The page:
The social expectations theory is another theory that the Rap-it-Up campaign should have taken into account. The theory asserts that people act in behaviors that are expected of them based on their role in a group or organization (Defleur & Ball-Rokeach, 1989). Every society is broken down into groups, from two people (i.e. husband and wife, mother and child) to larger groups (i.e. peers, classmates, neighborhoods). People tend to choose course of actions based on what they think other people will perceive of them. The Rap-it-Up campaign contained PSAs of friends going together to get tested and it showed friends convincing each other to get tested, as well as celebrities encouraging the audience to take HIV seriously and to practice safe sex. These efforts were essential for influencing social groups and encouraging friends to begin talking about HIV with each other. The aim of the PSAs was to show the audience that people who were just like them were comfortable with talking about HIV and getting tested, with the hopes of influencing social norms and expectations. While this was an excellent approach, the campaign did not take into account all social groups. The target age group for the campaign was 18-24 year olds and their PSAs contained people in that age group. The commercials did not show a wide range of age groups. The age group with the highest incidence of HIV infections are among 25-44 year olds, yet this age group was not represented in the PSAs. The social expectations of these age groups may be different than the expectations of 18-24 year olds. Failure to target this age bracket would not help to impact the social expectations of those who are mainly impacted by the disease. Also the campaign did not contain adolescents who are more likely to contract STDs (Wingwood & DiClemente, 2002). Another component of the social expectations theory is the larger a group gets the more complex the dynamics of the group’s behavior and expectations (Defleur & Ball-Rokeach, 1989). African Americans as one group are a large, complex group with a wide range of behaviors and relationships. The campaign did not speak to a wide range of relationships. It did not take into account the various influences that may impact a person’s behavior. The main focus in the campaign was peer influences and the influence of friends on attitudes towards HIV. They did not take into consideration possible parental and familial influences, the influences of religious institutions or even influences of a mentor or teacher. Watching television introduces young people to a wide range of expectations and dynamics that they should play in relationships. By introducing a wide range of relationship dynamics in the campaign, it could influence and teach the audience social norms and expectations, not mutually exclusive to their peer groups.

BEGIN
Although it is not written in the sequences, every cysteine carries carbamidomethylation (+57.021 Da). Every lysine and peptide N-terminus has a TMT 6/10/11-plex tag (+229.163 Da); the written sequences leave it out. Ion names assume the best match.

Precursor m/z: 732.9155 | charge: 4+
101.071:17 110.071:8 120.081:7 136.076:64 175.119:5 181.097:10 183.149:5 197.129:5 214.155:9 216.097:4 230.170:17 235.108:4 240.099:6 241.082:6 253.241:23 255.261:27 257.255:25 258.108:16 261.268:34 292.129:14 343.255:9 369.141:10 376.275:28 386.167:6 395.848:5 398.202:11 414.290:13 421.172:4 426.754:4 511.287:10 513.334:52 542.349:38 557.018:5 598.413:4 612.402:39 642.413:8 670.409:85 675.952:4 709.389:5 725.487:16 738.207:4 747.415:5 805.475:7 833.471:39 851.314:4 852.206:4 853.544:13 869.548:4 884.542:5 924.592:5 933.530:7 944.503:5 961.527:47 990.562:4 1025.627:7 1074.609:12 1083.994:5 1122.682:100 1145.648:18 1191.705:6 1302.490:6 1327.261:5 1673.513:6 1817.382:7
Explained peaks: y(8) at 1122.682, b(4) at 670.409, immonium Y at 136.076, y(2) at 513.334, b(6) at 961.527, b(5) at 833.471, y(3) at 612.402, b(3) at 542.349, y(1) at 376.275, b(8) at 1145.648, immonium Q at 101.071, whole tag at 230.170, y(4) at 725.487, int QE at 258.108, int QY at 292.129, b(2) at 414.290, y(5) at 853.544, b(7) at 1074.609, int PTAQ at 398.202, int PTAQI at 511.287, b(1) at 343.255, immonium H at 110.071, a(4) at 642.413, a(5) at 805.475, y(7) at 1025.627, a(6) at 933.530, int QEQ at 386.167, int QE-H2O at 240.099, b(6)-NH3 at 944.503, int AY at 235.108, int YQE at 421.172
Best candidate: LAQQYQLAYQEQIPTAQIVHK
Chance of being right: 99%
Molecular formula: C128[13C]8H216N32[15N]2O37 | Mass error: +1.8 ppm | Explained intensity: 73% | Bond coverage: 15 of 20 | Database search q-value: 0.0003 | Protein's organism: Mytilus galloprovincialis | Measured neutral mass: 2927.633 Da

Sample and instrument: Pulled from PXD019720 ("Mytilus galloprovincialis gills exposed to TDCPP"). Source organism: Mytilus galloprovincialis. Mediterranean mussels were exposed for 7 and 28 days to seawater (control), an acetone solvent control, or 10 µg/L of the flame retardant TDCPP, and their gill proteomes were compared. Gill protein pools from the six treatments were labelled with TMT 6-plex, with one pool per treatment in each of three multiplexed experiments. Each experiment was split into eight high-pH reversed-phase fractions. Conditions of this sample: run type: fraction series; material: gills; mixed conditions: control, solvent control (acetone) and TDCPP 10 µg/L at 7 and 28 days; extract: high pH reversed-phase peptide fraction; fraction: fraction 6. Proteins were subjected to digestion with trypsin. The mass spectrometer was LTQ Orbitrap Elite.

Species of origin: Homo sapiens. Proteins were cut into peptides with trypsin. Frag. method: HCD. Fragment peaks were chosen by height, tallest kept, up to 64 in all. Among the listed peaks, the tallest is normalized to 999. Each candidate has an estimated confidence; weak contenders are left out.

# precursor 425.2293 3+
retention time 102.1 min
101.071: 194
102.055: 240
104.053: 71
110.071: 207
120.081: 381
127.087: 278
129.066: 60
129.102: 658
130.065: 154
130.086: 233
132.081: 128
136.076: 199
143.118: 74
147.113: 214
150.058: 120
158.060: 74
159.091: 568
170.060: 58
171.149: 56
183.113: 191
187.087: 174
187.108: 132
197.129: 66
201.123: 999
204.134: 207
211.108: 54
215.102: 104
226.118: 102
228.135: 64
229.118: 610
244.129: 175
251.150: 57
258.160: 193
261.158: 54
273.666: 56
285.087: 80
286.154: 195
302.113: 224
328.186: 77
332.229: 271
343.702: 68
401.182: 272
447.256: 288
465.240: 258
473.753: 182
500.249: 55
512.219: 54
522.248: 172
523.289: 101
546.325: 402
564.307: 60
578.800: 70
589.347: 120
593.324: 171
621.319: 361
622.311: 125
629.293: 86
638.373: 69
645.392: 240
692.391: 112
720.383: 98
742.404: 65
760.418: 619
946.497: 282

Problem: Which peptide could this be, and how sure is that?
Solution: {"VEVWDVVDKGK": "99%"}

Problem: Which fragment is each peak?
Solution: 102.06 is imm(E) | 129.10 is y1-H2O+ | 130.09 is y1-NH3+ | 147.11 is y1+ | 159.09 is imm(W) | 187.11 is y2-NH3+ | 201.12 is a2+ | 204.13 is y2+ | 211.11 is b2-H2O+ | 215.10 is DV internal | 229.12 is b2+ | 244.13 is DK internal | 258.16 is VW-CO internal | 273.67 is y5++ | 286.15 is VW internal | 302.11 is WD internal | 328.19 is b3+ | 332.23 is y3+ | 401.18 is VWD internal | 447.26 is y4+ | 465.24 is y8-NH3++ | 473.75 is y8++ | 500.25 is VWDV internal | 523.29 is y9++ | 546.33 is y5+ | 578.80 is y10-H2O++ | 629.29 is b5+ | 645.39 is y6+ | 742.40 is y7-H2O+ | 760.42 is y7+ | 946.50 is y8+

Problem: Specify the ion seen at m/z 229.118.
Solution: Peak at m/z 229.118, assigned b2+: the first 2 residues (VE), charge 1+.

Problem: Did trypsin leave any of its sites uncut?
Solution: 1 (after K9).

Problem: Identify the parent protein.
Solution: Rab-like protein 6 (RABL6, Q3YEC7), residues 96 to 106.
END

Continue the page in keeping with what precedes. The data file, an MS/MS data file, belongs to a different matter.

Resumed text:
Another aspect that the Rap-it-Up campaign should have taken into account is the power dynamics of intimate relationships, specifically male-female relationships. Black women account for the majority of new HIV cases about 66% (Center For Disease Control, 2009). Black women are more likely to contract HIV through high risk heterosexual sex, such as unprotected sex with an HIV positive man or multiple partners. There are a number of factors that contribute to women participating in risky sexual behavior such as poverty, abusive relationship and substances abuse. Wingwood and DiClemente (2002) break down many of the factors that contribute to a woman participating in risky sexual behaviors through the theory of Gender and Power. Women who live in poverty are less likely to have the money to purchase condoms and other preventive reproductive health items. If their partners do not have them, they have no choice but to have sex without protection. The poverty rates among African Americans are 33% compared to 11% among whites (Wingwood & DiClemente, 2002). The campaign did not provide information outside of a hotline that would enable women who could not afford condoms to know where to get protection. Women who rely on husbands or male partners for economic support are less likely to be able to negotiate condom use with their partners due to the dynamic of power in this relationship (Wingwood & DiClemente, 2002). While it would be hard to demonstrate this dynamic in a PSA, women who can’t negotiate condom use will not be able to relate to the information in the PSA, and the message would fall on deaf ears. Another power dynamic in relationships that might impact condom use is age difference. Teenage girls have higher STD rates than any other age or gender group (Wingwood & DiClemente, 2002). Teenage girls are less likely to feel like they have control over their bodies and negotiate condom use. The PSAs in the Rap-it-Up campaign did not address different forms of intimate relationships, and ways in which women could potentially negotiate condom use. The PSAs addressed relationship dynamics that may be characterized as ideal relationships where partners may be able to talk with each other about condoms. Another component mentioned by (Wingwood & DiClemente, 2002) is women who have steady partner are less likely to use condoms and it places them at increased risk for HIV. If they have partners who participate in sexual relations outside of the relationship, then they are more susceptible to STDs and HIV. These women will not use condoms with the belief that their partners are only having sexual relations with them. The Rap-it-Up campaign would have been dynamic if it addressed this dynamic in their PSAs. It did not showcase the different ways in which people could contract HIV. If they showcased examples of relationships where people have multiple partners it may have impacted a different dynamic of the population and may have caused more people to pay attention.